Movie Mom

Movie Mom


Captain January

posted by rkumar
B+
Lowest Recommended Age:Kindergarten - 3rd Grade
Profanity:None
Nudity/Sex:None
Alcohol/Drugs:None
Violence/Scariness:Very sad when Star is taken away from Cap.
Diversity Issues:Miss Morgan is intolerant of Star's unusual home environment.
Movie Release Date:1936

Plot: Star (Shirley Temple), an orphan, lives with Captain January (Guy Kibbee), a retired sailor who runs a lighthouse. They adore each other, and she loves her life there, with the large community of sailors as her extended family and “Cap” to take care of her and teach her. A meddlesome and jealous woman, Agatha Morgan (Sara Haden) tries to prove that Cap is not a suitable guardian for Star, and that she should be in school, but when she is tested, her performance is well ahead of her grade level.

When the lighthouse is automated, Cap loses his job, and this gives Miss Morgan another chance to take Star away. To keep her from Miss Morgan, Cap’s friend Captain Nazro (Slim Somerville) tracks down Star’s wealthy relatives, who come to get her. They do everything they can to make her happy, finally realizing that she cannot be happy without the people who have become her real family. They bring Cap, Nazro, and her other special friends to be the crew for their new boat so they can be together.

Discussion: This is one of Shirley Temple’s best movies, and it provides an opportunity to discuss some of the most sensitive issues facing some children. Children who are home schooled will appreciate seeing the success of Shirley’s home schooling with Cap. And children who are in foster homes or have had to face custody issues may appreciate the opportunity to discuss Shirley’s situation as a way of addressing their own.

When Shirley is taken away from Cap, she says, “Why are they taking me away from you? What have I done?” This is a good chance to talk with children about how many kids mistakenly blame themselves for the problems that are created by the grown-ups around them. Star sings a song about how all that matters is “the right someone to love,” and imagines what it would be like to be Cap’s nanny. She says that he needs her to take care of him. Children need to know that it can be fun to pretend to be the caretaker, but that it is the grown-up’s responsibility to take care of the child. The movie also depicts the difficulty of finding work, especially after a job has been made obsolete.

Warning: this is a “happily ever after” movie, and children whose own situation make it difficult to watch an ending that ties everything up too neatly may have a hard time with it.

Questions for Kids:

· Why does Paul try to get Mary to “bend the rules” for Star’s test, and why won’t she do it?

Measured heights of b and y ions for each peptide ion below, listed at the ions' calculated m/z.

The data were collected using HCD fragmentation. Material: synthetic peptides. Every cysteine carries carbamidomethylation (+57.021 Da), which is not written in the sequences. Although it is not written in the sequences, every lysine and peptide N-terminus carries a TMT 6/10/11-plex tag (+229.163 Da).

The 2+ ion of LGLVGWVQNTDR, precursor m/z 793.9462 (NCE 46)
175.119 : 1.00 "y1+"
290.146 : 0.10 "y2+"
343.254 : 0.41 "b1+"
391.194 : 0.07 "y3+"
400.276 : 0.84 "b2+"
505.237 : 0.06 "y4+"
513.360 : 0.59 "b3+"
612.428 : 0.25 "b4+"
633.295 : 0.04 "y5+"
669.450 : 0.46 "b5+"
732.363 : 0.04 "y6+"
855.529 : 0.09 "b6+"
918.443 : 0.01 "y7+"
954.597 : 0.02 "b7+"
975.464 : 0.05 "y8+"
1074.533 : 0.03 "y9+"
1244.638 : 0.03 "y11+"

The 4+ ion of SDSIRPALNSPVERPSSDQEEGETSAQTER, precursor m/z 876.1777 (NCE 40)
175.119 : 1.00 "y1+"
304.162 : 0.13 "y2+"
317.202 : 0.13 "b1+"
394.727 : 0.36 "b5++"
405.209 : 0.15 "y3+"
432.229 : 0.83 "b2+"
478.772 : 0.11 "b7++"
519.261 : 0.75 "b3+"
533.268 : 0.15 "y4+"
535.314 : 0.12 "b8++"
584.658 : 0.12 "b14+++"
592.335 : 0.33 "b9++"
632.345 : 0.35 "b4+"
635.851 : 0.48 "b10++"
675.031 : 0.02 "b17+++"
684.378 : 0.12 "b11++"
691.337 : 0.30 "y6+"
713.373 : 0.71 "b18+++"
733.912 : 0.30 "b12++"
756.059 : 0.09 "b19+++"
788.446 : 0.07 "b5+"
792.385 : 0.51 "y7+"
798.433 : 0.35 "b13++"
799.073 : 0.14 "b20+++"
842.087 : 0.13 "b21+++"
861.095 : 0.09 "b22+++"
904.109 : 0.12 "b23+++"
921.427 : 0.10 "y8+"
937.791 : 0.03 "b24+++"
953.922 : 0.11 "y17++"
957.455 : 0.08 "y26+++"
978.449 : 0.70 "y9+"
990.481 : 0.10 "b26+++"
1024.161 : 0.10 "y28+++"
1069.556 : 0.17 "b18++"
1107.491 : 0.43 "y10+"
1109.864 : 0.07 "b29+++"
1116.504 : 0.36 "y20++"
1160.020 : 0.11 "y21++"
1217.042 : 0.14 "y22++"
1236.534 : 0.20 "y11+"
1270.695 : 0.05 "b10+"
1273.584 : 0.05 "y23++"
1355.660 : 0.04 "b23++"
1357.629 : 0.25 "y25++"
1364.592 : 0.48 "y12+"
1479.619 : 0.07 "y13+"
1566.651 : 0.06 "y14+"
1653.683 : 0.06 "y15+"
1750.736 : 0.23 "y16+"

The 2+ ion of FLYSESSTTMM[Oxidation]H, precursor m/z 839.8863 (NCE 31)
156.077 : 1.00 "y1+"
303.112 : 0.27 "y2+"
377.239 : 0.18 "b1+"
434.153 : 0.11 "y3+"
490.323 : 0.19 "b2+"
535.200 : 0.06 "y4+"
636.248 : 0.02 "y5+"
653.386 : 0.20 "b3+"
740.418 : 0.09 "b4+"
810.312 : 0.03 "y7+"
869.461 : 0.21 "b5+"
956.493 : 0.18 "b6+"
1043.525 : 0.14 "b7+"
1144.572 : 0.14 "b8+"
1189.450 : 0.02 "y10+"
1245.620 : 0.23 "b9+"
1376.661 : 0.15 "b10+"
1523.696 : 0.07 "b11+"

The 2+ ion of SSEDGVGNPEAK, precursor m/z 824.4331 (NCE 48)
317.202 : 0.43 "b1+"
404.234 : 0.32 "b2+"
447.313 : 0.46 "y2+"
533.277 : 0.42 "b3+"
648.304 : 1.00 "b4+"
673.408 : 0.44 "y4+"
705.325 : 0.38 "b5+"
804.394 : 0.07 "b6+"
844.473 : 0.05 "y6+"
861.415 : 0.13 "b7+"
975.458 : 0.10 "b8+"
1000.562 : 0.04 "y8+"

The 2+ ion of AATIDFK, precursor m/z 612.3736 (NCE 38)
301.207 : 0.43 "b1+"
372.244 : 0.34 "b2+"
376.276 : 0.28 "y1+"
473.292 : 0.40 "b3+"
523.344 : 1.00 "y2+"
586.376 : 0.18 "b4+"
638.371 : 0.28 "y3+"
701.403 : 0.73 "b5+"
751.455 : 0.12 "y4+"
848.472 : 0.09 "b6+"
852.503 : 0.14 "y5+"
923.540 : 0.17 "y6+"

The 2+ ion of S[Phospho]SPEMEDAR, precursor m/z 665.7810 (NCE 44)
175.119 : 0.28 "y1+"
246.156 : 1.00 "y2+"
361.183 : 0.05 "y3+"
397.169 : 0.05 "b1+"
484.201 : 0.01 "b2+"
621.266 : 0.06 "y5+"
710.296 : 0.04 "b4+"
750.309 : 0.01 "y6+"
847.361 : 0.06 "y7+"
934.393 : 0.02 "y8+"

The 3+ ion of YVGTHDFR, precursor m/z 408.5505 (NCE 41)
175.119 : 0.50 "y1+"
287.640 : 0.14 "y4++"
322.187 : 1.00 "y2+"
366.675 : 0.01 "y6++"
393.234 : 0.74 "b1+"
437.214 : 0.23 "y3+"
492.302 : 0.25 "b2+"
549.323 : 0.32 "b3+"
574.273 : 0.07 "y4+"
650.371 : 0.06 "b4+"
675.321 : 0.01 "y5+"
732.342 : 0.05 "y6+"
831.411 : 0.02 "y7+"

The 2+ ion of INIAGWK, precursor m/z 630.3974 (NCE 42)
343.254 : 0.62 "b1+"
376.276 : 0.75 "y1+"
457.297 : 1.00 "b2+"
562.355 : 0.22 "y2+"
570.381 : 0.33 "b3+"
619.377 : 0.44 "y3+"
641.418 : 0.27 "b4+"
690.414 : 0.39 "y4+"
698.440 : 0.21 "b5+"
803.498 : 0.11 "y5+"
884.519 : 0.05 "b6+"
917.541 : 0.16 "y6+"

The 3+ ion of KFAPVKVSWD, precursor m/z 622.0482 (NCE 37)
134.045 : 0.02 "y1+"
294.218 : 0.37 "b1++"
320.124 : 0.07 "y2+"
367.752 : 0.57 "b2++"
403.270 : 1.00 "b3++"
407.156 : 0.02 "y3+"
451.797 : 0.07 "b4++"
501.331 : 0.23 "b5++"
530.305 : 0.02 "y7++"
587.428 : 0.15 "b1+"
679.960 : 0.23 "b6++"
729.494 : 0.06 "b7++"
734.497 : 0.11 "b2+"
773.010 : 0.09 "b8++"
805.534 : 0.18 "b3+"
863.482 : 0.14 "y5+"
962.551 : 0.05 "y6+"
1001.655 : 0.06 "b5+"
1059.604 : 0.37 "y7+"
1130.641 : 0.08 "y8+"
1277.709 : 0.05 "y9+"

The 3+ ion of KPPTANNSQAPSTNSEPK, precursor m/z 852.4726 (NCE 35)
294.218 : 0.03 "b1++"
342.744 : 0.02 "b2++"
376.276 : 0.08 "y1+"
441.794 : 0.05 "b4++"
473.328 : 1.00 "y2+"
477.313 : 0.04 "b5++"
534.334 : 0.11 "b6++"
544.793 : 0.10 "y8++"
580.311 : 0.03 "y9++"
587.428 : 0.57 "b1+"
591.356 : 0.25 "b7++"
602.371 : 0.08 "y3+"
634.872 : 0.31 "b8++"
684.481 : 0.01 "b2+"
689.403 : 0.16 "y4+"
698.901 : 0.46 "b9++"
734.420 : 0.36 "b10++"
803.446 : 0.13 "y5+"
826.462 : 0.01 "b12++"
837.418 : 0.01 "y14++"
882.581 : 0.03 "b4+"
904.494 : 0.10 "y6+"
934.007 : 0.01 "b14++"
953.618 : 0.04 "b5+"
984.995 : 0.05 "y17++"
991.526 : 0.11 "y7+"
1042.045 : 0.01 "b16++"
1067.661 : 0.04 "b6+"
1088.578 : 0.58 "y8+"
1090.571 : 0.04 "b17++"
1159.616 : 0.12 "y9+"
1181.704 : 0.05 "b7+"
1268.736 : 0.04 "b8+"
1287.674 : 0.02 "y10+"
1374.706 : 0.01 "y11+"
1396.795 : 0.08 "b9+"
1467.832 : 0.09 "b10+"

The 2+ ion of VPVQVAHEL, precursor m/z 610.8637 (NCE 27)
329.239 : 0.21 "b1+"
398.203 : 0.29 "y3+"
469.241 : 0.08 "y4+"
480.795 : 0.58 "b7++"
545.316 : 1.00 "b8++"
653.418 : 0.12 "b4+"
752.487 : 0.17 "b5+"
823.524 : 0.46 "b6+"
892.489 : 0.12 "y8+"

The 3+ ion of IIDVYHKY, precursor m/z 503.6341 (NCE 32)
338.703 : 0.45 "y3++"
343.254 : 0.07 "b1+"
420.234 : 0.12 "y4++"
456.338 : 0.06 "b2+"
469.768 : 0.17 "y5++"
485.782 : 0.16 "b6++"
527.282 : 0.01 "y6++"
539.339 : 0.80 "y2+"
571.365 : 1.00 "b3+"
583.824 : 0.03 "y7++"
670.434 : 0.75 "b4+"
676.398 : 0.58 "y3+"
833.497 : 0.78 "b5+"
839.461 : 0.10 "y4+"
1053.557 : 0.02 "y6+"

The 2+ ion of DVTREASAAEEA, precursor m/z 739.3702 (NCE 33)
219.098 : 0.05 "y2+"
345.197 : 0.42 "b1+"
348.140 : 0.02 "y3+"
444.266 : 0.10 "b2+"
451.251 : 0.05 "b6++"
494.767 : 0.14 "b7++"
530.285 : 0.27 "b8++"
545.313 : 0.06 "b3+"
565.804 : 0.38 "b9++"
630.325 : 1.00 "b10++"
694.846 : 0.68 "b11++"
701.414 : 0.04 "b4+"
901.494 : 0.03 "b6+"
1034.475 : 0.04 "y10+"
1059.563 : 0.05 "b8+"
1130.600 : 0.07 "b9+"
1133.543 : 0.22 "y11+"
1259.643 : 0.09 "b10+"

· How can you tell that Cap and Nazro are friends, even though they insult each other and argue?

· How does Star notice that Cap is sad?

· Nazro does not give Cap two important pieces of information — what are they, and why doesn’t he tell Cap?

· Star and Cap both give reasons they are glad to leave the lighthouse — do you believe them? Why do they do that?

· Nazro says that children “forget quick.” Is that right?

Connections: Television fans with sharp eyes will recognize Buddy Ebsen (of “The Beverly Hillbillies” and “Barnaby Jones”) as Star’s friend Paul, who dances with her to “At the Codfish Ball.”

Activities: Children might like to visit a lighthouse or a museum exhibit showing the way they used to operate before the automation portrayed in the movie. They might also like to learn something about the opera Shirley pretends to be in, “Lucia de Lammermor;” the public library may have a recording you can borrow. Cap and Nazro pay pinochle, which children might like to learn. And they might like to make up a story, as Star does so well in her test at school.



Previous Posts

The Memory Book -- This Saturday on the Hallmark Channel
A budding, young photographer stumbles upon an old photo album chronicling the ideal romance of a happy couple. Intrigued by their love and unable to find her own “true love,” she sets out to find the couple and figure out if true love really exists.  The film stars Meghan Ory (“Once Upon a T

posted 8:00:57am Jul. 24, 2014 | read full post »

Interview: Michael Rossato-Bennett of "Alive Inside"
Michael Rossato-Bennett agreed to spend one day filming Dan Cohen's remarkable music therapy work with people struggling with dementia. He ended up spending three years there and the result is "Alive Inside," an extraordinary documentary about the power of music to reach the human spirit, even when

posted 3:58:01pm Jul. 23, 2014 | read full post »

Movies' Greatest Mirror Scenes
Anne Billson has a great piece in The Telegraph on mirror scenes in movies, from the Marx brothers clowning in "Duck Soup" and the shootout in "The Lady from Shanghai" to Elizabeth Taylor scrawling on the mirror with lipstick in "Butterfield 8." [youtube]http://www.youtube.com/watch?v=VKTT-sy0aLg

posted 8:00:51am Jul. 23, 2014 | read full post »

How Do Movies Show Time Passing?
Someone once said that movies are "pieces of time." A few take place in "real time." Alfred Hitchcock's experiment, "Rope," unfolds in just the time it takes us to watch it, all in what appears to be one seamless shot. But others take place over days, weeks, years, even generations. Slavko Vorkap

posted 8:00:40am Jul. 22, 2014 | read full post »

Boring TV Makes You Fat
A new study finds that boring television leads to mindless snacking and that leads to putting on pounds. So, watch programs that excite and engage you. Or, if the show is boring, turn off the television.

posted 8:00:05am Jul. 22, 2014 | read full post »




Report as Inappropriate

You are reporting this content because it violates the Terms of Service.

All reported content is logged for investigation.